To design and implement an effective continuous monitoring program, a CISO will need to take into account answers to the following questions:

♦  Purpose of the monitoring system – From the viewpoint of the organization, what are the overall business reasons to develop a monitoring system? Is it a compliance/regulation requirement? Are there technical requirements? As a CISO you must be able to answer the question of why resources need to be expended to develop this program.

♦  Requirements – Now that you understand why you need to implement it, what are the technical, security, legal, business, and compliancerequirements for the program’s creation, management, report structure, and data views?

♦  What needs to be monitored – This question is critical. It is imperative for the CISO to work with stakeholders and trusted partners to identify what systems, applications, and data to monitor.

♦  How will it be implemented – From a technology perspective, will this monitoring be on-premises, will it be in the cloud, or would it be better to use a hybrid approach? If deploying sensors or agents, determine if the deployment is a one-to-many configuration or a distributed site-to-site configuration. Once you have identified the data to pull, you can create the architecture to move the data to a location for analysis and storage.

♦  Data, data, and more data – You have identified what data you will monitor, and now you need to ask yourself, where will the data be stored? Do I have a data retention policy? Do I have a data governance program that specifies who is allowed to access it and why?

♦  Metrics and reports – Collecting information from the monitoring program should have a purpose. Do you have any metrics? Do you have specific reports based on the analyzed data? What is the story, and to which audience are you providing this data?

♦  911 – You understand your requirements, you have built a continuous monitoring program for the organization, you are collecting information, and now the question is who will use it to protect the organization?

As you can see from these questions, there is an extensive amount of information you need to collect before you begin architecting a monitoring program. I typically start with conducting an inventory of my security suite to identify all of my security assets such as firewalls, IPS sensors, honey pots/nets, endpoint platforms, and vulnerability scanners. I then proceed to document what logs I can collect from these platforms and meet with my peers in our data centers, desktop support, and network services teams to verify what assets they have and what logs I can collect from them. Once I have identified these assets and log types, I research and deploy a security information and event management (SIEM) platform that enables me to build dashboards to analyze the collected information. This allows me to make decisions about reducing risk and focus on how to best use my limited resources.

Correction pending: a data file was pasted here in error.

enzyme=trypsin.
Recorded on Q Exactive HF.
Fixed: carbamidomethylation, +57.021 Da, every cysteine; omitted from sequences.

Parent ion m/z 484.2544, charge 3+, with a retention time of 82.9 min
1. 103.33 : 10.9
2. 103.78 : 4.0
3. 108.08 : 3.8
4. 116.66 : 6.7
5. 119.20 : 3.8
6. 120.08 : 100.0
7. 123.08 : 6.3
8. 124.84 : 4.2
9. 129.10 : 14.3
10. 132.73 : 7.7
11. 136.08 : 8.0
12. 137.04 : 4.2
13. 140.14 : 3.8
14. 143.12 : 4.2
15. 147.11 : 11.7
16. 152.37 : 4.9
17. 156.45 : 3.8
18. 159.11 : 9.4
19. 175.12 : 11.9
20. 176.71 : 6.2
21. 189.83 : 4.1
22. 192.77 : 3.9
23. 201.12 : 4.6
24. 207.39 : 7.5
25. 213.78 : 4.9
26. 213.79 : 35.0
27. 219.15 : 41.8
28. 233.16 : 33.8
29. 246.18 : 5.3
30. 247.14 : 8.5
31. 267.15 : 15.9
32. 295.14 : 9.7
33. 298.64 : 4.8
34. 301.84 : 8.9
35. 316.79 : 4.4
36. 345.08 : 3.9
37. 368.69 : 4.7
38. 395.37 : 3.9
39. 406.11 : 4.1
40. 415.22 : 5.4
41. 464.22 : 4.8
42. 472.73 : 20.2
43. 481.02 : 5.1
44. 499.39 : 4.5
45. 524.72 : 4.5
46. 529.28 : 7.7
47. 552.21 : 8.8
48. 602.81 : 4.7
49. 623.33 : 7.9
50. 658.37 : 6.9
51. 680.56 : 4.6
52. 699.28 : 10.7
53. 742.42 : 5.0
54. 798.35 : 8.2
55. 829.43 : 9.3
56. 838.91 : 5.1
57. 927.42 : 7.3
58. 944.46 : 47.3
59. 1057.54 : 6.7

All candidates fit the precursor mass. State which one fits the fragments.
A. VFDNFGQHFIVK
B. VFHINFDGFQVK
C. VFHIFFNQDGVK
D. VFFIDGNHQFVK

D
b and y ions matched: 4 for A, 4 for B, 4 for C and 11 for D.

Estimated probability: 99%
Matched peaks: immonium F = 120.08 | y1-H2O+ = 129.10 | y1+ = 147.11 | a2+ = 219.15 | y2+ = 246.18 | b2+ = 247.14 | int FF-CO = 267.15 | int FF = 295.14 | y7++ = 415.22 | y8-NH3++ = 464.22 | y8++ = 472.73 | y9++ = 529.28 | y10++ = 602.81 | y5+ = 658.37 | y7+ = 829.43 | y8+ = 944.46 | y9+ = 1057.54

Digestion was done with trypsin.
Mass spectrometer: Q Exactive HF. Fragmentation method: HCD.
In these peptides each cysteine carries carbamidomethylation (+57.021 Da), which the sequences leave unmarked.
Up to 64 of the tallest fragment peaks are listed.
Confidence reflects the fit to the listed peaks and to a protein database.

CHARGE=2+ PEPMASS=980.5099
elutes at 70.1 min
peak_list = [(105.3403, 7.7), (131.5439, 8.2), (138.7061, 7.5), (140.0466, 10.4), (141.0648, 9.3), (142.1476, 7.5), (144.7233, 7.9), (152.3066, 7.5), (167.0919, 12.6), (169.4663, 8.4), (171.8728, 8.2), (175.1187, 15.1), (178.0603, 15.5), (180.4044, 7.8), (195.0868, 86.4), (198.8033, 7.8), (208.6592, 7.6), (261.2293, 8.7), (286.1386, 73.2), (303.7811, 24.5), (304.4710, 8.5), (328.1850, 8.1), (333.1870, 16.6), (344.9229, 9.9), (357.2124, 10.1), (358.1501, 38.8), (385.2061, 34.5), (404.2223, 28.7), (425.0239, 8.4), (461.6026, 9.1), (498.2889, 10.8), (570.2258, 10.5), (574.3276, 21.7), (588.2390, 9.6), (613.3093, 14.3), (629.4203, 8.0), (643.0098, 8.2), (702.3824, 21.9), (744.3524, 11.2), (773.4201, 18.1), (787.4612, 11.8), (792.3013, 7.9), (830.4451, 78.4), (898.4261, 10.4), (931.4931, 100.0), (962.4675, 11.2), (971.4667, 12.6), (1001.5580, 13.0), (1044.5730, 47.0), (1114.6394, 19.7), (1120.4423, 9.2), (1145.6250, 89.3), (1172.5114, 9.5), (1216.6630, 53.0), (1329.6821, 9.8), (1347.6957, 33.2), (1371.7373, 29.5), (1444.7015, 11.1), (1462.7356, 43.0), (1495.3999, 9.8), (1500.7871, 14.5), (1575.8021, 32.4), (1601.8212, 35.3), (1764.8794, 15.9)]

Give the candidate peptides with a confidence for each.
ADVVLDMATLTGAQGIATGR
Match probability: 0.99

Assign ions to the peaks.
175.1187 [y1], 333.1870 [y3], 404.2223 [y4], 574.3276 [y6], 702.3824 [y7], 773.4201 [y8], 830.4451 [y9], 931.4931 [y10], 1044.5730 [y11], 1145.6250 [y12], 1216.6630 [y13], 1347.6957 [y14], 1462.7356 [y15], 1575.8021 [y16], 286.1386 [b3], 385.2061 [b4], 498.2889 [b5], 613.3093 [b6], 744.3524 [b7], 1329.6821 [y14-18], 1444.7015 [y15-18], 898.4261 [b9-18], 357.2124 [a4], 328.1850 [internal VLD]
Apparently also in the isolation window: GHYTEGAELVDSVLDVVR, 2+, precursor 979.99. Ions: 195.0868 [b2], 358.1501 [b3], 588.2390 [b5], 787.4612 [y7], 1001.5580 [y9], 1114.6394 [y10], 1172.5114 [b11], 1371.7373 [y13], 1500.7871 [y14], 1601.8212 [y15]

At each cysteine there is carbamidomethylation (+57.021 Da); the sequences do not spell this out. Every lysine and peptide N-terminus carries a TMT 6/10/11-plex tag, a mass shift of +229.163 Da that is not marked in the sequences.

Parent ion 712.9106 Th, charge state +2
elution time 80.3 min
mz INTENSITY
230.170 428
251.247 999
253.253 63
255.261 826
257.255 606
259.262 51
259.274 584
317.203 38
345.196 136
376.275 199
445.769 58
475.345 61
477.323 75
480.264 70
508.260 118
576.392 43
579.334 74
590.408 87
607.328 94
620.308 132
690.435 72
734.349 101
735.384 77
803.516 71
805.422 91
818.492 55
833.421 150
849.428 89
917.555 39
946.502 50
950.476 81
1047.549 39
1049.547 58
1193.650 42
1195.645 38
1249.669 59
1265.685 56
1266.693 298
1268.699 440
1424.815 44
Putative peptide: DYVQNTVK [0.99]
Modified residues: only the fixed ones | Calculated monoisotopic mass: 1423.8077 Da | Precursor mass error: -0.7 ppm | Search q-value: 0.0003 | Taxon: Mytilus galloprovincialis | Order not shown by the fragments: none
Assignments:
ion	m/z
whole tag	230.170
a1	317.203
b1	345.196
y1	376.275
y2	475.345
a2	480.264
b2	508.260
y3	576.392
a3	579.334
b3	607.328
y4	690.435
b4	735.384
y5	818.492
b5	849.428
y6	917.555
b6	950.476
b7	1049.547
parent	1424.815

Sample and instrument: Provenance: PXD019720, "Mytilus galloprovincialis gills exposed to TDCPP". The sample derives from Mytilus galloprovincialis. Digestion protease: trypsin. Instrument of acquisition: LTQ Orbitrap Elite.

You will need to review several issues if you plan to use a SIEM platform as one of the core elements of your continuous monitoring program. The SIEM platform will provide your monitoring program with extensive capabilities for reviewing and analyzing collected data for actionable threat mitigation. However, you will need to verify some information before you start analyzing the collected data. Some of the issues I would recommend you check are:

♦  Deployment of Security Suite Assets – Review where you have your security assets deployed in your enterprise network. Assets such as intrusion prevention systems (IPS) or unified threat management (UTM) appliances become primary sources for data logs and it is critical to position them at locations in the network with the best visibility into data flows to ensure you are collecting optimum data. Whether it’s at the network edge, chokepoints between sites, or within enclaves that manage sensitivedata – review your network maps and the position of your security suite’s

♦  Log Filtering – Next, I would recommend that, depending on the data type you collect (for instance, if the data is from security components like firewalls or IPS systems), you incorporate filters or pre-defined rulesets to remove basic informational data so your analysts don’t get overwhelmed. There are configurations for many of your security components that will allow you to filter out informational data and only send alerts for data that meet specific criteria for review by one of your security personnel. The use of these filters and automation for specific analysis will help provide relevant data and meaningful metrics for review. As a result, security staff will be able to spend less time analyzing the data and more time remediating any issues they find.

♦  Log Management – You are collecting logs and sending them to a central repository for your SIEMto review, however, what events are you collecting? Some events that I have collected in the past (and by no means is this a complete list) are:

◊  Asset boot/shutdown

◊  System process initiation/termination

◊  Invalid Login attempts

◊  File Access/File Close

◊  Invalid File Access attempts

◊  Network activity

♦  Ports/Protocols

♦  Flagged application activity (Tor, Web Proxy, File Sharing)

◊  Resource Utilization information

♦  Log Retention/Access – It is critical that you understand your log retention requirements. If you must keep logs for several years due to federal regulations or industry compliance, you will need to factor storage and encryption of the data at rest as part of your program for managing this data. Another critical question you will need to address is who needs access to these logs, why do they need access, and what rights do they need to this data? You will need to incorporate an access control mechanism for this information, so you can demonstrate you’re a good steward of the data entrusted to your program. I have found that discussing this issue with my stakeholders will help identify who needs access and the business requirements for the information, so collaborate when setting your access control mechanisms. 

Gary Hayslip